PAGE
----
It doesn’t matter how responsible you’ve been with money. Life can take a sharp turn, and without warning, you might be unable to pay your home loan, auto loan and other bills.
Maybe you lost your job and had to accept employment with less pay. A divorce can also have a major impact on finances, and if you were injured in an auto accident or became ill, this can determine whether you’re able to work. In each situation, you may rely on credit cards to keep your head above water, and eventually, it may be difficult to keep up with minimum payments. Creditors don’t always make it easy for people who endure financial hardship, as they’re known for relentless collection calls and collection letters. With everything going on, you may decide that bankruptcy is the best route.
Yes, filing for bankruptcy can reorganize or wipe out your debts, thus getting creditors off your back and giving you a fresh start. But do-overs and second chances aren’t free. A bankruptcy will remain on your personal credit history for up to 10 years, and the process can knock as much as 250 points off your credit score.
Although bankruptcy can be the solution to your debt problems, it’s not the only solution. Here are three bankruptcy alternatives.
Falling behind on your credit card or loan doesn’t justify creditor abuse or harassment. Maybe you prefer not to file bankruptcy and would rather work out a plan to satisfy what you owe. However, you might contemplate filing because you’re fed up with harassment from creditors and debt collectors.
An automatic stay goes into effect once you file for bankruptcy protection, at which time, creditors have to stop all collection activity against you. This includes phone calls, letters and lawsuits. For some debtors, this is a welcome mat. Understand, however, that you don’t have to file bankruptcy simply to stop creditor harassment.
Some creditors go to extremes and use abusive tactics to collect a debt. However, certain practices are illegal, and if you don’t understand your rights as a debtor, creditors may use this to their advantage.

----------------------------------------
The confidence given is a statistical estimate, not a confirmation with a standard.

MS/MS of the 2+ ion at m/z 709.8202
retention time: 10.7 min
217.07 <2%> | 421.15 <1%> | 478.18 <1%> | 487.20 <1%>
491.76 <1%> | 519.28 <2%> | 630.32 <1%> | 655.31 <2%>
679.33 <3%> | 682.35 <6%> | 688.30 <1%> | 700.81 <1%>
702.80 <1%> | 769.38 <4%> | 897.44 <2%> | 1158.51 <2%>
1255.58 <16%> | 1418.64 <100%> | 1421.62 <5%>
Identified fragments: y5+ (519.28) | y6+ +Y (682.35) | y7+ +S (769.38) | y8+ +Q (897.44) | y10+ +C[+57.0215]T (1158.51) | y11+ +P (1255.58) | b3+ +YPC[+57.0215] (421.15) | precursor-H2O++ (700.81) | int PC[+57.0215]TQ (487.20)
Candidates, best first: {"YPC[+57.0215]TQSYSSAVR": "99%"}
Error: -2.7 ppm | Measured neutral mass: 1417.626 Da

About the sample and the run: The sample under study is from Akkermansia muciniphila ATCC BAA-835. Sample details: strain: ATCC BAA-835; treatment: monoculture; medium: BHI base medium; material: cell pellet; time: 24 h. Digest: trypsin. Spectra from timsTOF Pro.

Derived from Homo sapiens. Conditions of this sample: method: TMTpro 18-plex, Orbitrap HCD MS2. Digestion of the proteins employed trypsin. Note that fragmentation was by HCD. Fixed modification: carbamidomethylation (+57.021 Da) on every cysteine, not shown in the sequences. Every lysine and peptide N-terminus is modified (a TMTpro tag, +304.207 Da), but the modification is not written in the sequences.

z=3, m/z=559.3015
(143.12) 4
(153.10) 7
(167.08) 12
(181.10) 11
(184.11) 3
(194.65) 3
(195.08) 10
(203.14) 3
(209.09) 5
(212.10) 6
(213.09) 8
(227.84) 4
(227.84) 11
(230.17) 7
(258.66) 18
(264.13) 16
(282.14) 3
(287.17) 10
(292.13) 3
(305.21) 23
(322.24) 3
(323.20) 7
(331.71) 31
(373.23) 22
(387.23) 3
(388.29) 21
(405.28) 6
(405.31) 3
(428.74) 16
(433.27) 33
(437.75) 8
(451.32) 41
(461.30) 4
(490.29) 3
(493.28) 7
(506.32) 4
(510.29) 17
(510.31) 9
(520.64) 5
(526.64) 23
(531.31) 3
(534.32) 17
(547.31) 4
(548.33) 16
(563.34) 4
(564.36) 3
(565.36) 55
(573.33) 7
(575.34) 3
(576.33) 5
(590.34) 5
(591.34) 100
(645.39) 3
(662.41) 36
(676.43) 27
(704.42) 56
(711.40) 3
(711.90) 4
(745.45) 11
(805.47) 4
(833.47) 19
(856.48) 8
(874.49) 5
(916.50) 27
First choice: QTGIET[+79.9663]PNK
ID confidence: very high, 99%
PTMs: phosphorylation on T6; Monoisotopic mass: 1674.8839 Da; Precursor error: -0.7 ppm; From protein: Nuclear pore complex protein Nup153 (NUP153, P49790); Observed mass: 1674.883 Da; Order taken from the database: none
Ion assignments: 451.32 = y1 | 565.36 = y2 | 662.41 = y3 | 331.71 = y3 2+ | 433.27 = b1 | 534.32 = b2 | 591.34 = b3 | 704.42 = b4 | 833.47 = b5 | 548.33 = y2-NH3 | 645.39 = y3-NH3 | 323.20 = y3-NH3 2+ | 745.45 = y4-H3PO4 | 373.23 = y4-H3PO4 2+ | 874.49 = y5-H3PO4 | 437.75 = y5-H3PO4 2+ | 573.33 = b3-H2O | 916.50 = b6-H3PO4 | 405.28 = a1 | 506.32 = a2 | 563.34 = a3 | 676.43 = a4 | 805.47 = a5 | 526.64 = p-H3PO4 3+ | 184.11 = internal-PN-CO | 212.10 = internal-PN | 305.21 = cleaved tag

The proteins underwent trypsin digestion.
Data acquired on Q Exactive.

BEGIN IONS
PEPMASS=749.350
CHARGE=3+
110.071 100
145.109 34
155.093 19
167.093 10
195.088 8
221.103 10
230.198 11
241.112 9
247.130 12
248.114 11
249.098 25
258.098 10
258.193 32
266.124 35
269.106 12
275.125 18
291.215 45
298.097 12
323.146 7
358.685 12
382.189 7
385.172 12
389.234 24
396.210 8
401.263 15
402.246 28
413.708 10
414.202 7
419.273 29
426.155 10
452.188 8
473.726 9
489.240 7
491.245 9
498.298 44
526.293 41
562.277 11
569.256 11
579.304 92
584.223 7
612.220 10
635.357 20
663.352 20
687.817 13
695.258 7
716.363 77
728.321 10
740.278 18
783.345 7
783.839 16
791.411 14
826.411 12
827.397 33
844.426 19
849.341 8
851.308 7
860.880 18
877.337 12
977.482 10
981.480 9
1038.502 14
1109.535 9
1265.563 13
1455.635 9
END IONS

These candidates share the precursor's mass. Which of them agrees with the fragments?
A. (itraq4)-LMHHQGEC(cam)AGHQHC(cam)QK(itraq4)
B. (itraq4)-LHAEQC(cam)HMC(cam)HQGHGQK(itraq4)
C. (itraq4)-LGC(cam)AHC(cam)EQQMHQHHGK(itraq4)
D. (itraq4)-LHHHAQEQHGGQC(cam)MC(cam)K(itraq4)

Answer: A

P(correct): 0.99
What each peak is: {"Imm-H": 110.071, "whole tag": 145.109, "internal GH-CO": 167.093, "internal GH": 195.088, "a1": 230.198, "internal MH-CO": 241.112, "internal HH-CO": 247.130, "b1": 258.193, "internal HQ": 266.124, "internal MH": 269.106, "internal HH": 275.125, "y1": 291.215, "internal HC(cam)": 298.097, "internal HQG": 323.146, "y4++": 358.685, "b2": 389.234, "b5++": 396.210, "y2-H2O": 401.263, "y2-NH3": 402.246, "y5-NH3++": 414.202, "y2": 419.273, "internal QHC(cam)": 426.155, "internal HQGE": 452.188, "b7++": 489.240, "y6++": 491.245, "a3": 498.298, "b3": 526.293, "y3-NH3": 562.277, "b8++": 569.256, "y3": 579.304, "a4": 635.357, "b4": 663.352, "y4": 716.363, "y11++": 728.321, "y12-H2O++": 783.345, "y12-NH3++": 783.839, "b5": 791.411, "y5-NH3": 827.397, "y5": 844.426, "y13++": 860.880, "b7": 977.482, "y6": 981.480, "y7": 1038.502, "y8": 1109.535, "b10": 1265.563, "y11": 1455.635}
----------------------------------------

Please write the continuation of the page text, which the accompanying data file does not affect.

Creditors cannot use obscene language, make empty lawsuit threats, call your place of work, discuss your debt with a third-party, or call outside the hours of 8 a.m. and 9 p.m. Additionally, if you request proof of a debt, creditors have to provide this proof or either cease their collection attempts. If a creditor violates your rights, you can file a complaint with the Federal Trade Commission, the Better Business Bureau or contact your state Attorney General’s office.
If you’re having problems paying your credit card debt, negotiating a settlement can avert a bankruptcy. Some people never think of negotiating their debts, and those who do often assume that creditors won’t compromise. This couldn’t be further from the truth. Creditors know that this may be the only chance of recouping what’s owed to them.
By negotiating your credit card balances, you’re essentially asking to settle balances for less than you owe – typically around 40% to 60% of your outstanding balance. A debt settlement can work if you’re able to make a one-time lump sum payment to settle your balance, by either taking money from your savings account or liquidating your assets. Unfortunately, some lenders do not accept payment plans with a debt settlement.
Check your finances and determine how much you are able to pay your creditors. After deciding an amount, call your creditors and ask to speak with a supervisor who handles debt negotiations. This individual will need detailed information about your personal situation. This isn’t the time to get shy or hold back. Creditors are not obligated to approve your debt settlement request, and this provision is often reserved for people who demonstrate significant hardship. Therefore, the more information you give, the better.
Don’t expect your creditor to make a decision on the spot. They’ll usually request additional information, such as bank statements or income statements, to get a better picture of your financial standing.
Make sure the creditor understands that you’re contemplating a bankruptcy. With this information, the creditor may be more willing to negotiate. If the creditor accepts your debt settlement offer, get the agreement in writing, and do not send a payment until you receive a confirmation letter from the creditor. Your creditors will probably report the debt settlement to the credit bureaus, which can have a negative impact on your credit. However, this damage is often less severe than a bankruptcy.
A bankruptcy may seem logical if you’re unable to manage your bills. But given the consequences of a bankruptcy, you owe it to yourself to consider alternatives.
New bankruptcy laws require consumers to complete credit counseling before filing bankruptcy, and credit counselors typically negotiate a debt management plan (DMP) for their clients. With a DMP, the credit counseling agency manages debt on your behalf. They’ll work with your creditors to negotiate a better interest rate and terms, plus remove late fees and other penalties. From this point forward, you make one payment to the credit counseling agency each month, and the agency pays your bills with these funds.
In the end, you can reject the debt management plan and proceed with a bankruptcy. But if you accept the agency’s help and follow through with the plan, this bankruptcy alternative can pay off your debt in about five to seven years and ultimately help your credit score.